So, we still may not yet have gotten our jetpacks, flying cars or sentient robots, but our tech has certainly come a long way.
Who could have predicted the rise of the smartphone or the tablet? At any rate, proving that tech, like fashion, is cyclical, we’ve put together a small selection of modern things/phenomena that have rather analogue leanings.
Remember when a phone’s size mattered? Remember the lipstick-sized Nokia 7280? Remember the razor-thin Motorola RAZR V3? Well, if you do, you’ll remember that once upon a time (not too long ago, and not in a galaxy far, far away), it was terribly fashionable to have a small phone.
These days, things have gone rather the other way, with bigger being better. Much better. This explains the rise of XL-sized juggernauts like the Samsung Galaxy Note and the Google Nexus 6. Even Apple is jumping on the bandwagon with its iPhone 6 Plus, though the naysayers will speak of how the Captain A is kind of late to the party.
Notable example: Google Nexus 6 (US$649 (S$870))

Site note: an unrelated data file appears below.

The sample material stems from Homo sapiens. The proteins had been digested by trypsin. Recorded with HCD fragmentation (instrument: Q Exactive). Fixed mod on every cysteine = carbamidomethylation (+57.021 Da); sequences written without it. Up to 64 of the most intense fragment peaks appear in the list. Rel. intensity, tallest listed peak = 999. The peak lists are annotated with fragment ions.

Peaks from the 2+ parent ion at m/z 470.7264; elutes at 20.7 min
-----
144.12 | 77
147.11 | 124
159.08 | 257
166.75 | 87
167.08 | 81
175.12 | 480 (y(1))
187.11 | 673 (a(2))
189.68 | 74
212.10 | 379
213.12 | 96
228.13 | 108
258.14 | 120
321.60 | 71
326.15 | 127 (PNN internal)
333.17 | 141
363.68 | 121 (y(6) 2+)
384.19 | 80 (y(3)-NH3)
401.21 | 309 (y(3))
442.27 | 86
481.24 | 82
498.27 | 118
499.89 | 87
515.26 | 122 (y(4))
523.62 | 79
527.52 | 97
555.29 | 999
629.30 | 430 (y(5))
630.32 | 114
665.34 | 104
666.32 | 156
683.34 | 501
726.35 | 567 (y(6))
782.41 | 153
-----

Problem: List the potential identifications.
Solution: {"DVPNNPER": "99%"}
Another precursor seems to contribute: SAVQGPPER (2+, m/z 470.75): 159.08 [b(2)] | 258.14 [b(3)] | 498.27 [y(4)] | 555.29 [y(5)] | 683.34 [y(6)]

The dating app
Older sci-fi once predicted the rise of computers and the death of human interaction. Person-to-person contact would be subsumed by video conferencing and even something as primal as, um, you know, getting it on, would be replaced by virtual reality simulations. In the far-flung future of 2015, anybody could tell you that this is complete rubbish, even considering the rise of VR headsets like the brilliant Oculus Rift.
If you need more proof of that, you’ll just need to look to Tinder’s 50 million-plus user base, with over a fifth of those users active every single day (unofficial estimates, Tinder has never disclosed any official usage stats). Of course, you could always do it otaku-style and use a dating simulator, but despite the vast strides we’ve taken in tech, there really is no replacing the warmth of human contact.
Notable example: Tinder